Selena Gomez a star above her music
In a world of love songs about love and dance songs about dancing, Selena Gomez is a pop star about being a pop star.
They spent a lot of money and energy making her look great at Rexall Place Monday night – more effort than was spent on the songs themselves, so great was the Selena effect, despite what she says about how much they mean to her.
“My words, my life,” she told a crowd of 10,000 young girls who hung on her every word. She better not be lying.
Giving a bad review to Selena Gomez is like kicking a puppy. Let it be said that she’s 23 years old, that she was thrust into stardom and the arena stage before she was ready (her last show here was pretty weak), and that she seems to genuinely enjoy the attention of her fans, for whom she is a good and wholesome role model.
“I get to live my dream every single day because of you,” she said.
“We love you!” came a chorus of response.
Amid a fairly generic pop-dance-rock-folk-love-ballad hybrid wall-of-sound that felt tracked even if it wasn’t, the high points included the opener Same Old Love, plus hits like Hands to Myself, and Love You Like a Love Song, and later a blast of Stefanian fun with Me and My Girls. Later came a fairly faithful rendition of Sweet Dreams by the Eurythmics. The raciest thing about Selena’s music is that insanely catchy hook “I can’t keep my hands to myself” that 10,000 young girls sang along to. Also heard was Feel Me, a new one not included on her latest album Revival. “Every time your lips touch another, I want you to feel me,” she sang.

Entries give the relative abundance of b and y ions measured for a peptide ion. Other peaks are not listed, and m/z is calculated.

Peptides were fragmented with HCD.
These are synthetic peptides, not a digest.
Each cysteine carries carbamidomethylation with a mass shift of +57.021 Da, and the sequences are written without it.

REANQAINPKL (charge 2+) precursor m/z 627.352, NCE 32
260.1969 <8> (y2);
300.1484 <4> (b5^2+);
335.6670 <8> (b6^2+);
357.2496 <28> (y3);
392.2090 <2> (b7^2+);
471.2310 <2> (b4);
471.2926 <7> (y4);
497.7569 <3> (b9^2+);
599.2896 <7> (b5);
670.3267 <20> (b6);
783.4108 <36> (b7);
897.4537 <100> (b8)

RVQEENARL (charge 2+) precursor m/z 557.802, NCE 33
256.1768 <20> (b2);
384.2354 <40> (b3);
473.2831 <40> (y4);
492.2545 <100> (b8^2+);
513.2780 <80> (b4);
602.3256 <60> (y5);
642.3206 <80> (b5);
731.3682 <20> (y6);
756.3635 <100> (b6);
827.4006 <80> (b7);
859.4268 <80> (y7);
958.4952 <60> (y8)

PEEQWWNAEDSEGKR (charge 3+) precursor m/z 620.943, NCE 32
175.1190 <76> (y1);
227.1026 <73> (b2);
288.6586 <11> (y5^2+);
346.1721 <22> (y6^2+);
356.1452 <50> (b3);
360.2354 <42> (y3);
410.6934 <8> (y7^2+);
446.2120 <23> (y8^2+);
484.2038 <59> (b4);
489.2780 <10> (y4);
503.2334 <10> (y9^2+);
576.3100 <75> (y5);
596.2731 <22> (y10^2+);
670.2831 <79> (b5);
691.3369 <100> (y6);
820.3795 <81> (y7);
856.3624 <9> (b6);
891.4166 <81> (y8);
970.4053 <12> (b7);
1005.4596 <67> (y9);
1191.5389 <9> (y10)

But it all took a backseat to the visual effects, the incredible eye candy – the main one being Selena Gomez herself. Interludes to allow costume changes displayed a myriad of high fashion images of the Pantene spokeswoman, including a nude shot that drew a mighty “OOOO!” from the crowd. If you’re wondering why female artists flaunt their sexuality for a 90% female audience, it’s because it’s instructional: to compare and inspire. Perhaps it’s something deeper than that, something men are not meant to know.
The production was flawless, Broadway quality. Gilded chariots glided across the stage, drawn by gaily-costumed warriors. There was illuminated scaffolding, gigantic inflatable roses, huge glowing triangles, and lots of “laser beams.” Selena’s team of hard-working dancers literally did a lot of the heavy lifting in this spectacular show. The star, meanwhile, in one high-fashion get-up after another, was always striking just the right pose at just the right time for the perfect camera shot in front of a perfectly positioned fan blowing her mega hair into gorgeous disarray.
This was all just a warm-up for Beyonce at Commonwealth Stadium on Friday.
The opening act DNCE, featuring Joe Jonas, brother of Nick, was good fun. A short set, but packed with funky pop-rocking goodness. They played the role of a rock band really well, and did in fact seem to play their own instruments, and this while jumping around like maniacs. Points for the attempt if not the execution of a medley of recent pop ballads in a punk rock style, while the names of real punk rock bands showed on the screens. The arena erupted with joy with the closing number Cake By the Ocean, and everyone wondering what the heck that’s supposed to mean.